ON the eve of Pakistan’s 71st birthday, it is imperative to understand the Quaid’s vision about the identity of the state. The Quaid did not want a pure theocratic state. He approved Jogander Nath Mandal as the first law minister and in his address to the first constituent assembly on Aug 11, 1947, he said: “You may belong to any religion or caste or creed that has nothing to do with the business of the state.” This bore testimony that he was against the idea of an absolute theocratic state.
On the contrary, it is also absurd to believe that the Quaid envisaged a secular Pakistan. Jinnah was a farsighted leader and knew that Islam was the only cohesive force which united the South Asian Muslims on one platform and made their independence possible. So, how could a leader like Jinnah who knew the mindset of his people and their romance with religion, declare Pakistan a secular state?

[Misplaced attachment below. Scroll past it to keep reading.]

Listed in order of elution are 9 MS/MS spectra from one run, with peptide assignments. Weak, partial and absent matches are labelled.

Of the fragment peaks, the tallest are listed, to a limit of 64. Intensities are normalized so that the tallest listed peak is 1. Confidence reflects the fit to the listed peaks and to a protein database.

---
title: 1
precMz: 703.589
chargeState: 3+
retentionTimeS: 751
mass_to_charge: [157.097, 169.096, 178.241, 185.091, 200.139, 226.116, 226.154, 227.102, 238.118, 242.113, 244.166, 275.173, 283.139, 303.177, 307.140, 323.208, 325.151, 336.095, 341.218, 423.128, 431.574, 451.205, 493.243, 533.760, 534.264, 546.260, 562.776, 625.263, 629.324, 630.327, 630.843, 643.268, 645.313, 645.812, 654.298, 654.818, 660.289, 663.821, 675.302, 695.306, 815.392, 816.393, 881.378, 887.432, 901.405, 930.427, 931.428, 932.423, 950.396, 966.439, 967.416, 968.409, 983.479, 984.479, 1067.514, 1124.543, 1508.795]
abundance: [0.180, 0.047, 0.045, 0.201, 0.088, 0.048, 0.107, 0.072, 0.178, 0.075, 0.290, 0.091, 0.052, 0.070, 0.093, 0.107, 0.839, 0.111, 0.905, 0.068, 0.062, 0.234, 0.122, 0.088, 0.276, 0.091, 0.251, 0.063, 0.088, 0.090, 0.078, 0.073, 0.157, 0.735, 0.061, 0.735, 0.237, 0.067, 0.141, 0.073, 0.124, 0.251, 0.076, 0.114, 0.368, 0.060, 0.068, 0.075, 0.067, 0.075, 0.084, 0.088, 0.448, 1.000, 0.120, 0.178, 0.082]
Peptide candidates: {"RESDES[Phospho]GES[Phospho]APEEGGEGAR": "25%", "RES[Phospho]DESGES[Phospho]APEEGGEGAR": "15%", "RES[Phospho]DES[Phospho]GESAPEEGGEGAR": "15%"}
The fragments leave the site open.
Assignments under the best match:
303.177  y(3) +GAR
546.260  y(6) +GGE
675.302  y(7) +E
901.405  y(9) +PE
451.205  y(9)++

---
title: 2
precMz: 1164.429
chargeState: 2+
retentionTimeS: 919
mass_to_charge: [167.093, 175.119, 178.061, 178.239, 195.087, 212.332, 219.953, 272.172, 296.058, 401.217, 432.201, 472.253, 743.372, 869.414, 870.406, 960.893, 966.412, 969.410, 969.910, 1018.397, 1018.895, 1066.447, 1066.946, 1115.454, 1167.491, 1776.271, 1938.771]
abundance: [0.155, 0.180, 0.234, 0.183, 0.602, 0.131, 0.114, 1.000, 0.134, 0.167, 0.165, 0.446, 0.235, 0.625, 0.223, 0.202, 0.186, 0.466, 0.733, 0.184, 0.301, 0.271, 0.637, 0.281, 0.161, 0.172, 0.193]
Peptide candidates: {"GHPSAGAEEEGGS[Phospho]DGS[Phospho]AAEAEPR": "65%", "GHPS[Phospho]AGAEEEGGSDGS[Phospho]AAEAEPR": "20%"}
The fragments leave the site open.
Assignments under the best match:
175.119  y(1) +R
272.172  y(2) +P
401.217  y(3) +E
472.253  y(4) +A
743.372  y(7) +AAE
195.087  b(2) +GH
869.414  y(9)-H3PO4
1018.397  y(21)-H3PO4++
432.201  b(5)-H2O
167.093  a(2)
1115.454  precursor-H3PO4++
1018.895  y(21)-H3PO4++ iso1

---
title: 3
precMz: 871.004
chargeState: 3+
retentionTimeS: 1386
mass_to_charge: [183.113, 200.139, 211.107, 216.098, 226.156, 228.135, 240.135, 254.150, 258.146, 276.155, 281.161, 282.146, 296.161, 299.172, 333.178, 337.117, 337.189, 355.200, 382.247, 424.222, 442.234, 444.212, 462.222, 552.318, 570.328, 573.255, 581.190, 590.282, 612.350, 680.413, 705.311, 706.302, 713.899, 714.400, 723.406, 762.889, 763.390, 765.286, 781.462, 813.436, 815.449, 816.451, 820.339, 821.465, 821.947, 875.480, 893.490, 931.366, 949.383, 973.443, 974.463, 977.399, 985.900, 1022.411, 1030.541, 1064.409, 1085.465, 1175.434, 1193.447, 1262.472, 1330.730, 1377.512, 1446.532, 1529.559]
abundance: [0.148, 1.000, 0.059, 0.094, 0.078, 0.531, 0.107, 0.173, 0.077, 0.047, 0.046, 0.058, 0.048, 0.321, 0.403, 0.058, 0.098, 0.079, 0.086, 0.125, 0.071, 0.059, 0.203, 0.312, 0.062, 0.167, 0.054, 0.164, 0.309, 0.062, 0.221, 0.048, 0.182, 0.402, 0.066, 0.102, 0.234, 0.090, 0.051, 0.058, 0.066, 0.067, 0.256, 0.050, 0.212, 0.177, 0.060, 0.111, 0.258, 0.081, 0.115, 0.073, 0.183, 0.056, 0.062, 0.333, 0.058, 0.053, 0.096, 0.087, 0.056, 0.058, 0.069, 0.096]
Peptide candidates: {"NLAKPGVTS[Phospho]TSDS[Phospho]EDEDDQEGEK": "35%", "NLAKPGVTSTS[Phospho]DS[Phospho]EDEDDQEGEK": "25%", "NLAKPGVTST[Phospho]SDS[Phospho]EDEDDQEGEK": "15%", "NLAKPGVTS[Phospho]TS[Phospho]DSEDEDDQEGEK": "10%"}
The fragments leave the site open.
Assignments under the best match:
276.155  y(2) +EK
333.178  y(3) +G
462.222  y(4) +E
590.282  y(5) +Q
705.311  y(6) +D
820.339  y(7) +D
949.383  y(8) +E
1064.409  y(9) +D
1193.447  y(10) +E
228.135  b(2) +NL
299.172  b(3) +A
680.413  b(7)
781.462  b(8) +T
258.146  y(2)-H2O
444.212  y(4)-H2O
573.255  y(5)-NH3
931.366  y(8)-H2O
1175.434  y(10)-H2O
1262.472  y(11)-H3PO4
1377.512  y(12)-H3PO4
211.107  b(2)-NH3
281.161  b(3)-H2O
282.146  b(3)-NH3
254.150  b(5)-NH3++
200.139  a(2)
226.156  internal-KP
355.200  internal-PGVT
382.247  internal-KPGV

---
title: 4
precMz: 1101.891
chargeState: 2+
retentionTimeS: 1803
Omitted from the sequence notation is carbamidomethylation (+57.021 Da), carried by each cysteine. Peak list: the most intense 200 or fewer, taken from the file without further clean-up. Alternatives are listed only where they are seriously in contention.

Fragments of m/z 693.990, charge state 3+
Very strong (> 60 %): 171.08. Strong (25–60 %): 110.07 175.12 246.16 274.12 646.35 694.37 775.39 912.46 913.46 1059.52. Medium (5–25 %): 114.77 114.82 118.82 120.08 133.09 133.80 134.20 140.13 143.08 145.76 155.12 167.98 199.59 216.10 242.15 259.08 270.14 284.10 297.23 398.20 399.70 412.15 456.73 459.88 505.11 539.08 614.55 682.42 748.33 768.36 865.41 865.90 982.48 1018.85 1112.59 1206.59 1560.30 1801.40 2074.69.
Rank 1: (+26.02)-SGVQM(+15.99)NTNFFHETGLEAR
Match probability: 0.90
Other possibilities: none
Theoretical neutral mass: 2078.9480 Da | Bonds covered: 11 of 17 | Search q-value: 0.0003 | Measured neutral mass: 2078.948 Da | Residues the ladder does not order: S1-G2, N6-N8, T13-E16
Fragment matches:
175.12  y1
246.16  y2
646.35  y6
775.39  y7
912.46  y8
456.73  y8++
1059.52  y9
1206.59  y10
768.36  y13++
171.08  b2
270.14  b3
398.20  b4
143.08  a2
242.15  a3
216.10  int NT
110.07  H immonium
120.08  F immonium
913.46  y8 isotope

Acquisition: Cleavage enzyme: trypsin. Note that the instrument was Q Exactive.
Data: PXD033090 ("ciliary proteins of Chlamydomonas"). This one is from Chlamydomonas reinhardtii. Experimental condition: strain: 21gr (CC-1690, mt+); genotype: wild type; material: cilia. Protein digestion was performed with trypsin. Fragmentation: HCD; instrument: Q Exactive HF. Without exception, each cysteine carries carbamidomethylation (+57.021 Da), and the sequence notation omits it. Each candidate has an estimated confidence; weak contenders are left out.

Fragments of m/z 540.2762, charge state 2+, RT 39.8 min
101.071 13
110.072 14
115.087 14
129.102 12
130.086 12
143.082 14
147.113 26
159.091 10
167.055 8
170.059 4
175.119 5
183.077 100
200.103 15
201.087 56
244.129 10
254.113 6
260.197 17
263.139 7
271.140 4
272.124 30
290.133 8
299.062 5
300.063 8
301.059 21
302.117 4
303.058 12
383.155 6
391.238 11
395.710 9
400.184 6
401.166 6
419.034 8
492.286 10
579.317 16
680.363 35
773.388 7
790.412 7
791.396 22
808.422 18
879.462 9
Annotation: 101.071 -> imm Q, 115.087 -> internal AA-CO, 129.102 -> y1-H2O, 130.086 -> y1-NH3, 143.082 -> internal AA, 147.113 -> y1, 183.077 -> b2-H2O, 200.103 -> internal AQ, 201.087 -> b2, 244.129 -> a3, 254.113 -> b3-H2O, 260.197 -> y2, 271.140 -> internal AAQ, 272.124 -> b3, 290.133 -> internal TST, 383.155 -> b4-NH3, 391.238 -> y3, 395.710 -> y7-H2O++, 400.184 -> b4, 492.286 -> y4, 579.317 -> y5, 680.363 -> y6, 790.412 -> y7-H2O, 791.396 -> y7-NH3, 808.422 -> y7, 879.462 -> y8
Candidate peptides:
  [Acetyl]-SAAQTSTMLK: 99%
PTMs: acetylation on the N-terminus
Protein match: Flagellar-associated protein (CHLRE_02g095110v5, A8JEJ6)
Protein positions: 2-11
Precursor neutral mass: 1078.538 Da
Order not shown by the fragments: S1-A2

What was Jinnah’s vision? He actually wanted to make Pakistan a progressive Islamic welfare democratic state; a state in which sovereignty belongs to Allah; a state which is responsible for the welfare of every citizen and guarantees their due rights; a state which will not discriminate among its citizens on the basis of caste, colour and religion.
Nevertheless, it is unfortunate that, after the 70 years of independence, we as a nation are still confused about the true identity of the state.
Agha Shahriyar Khan
Published in Dawn, August 14th, 2018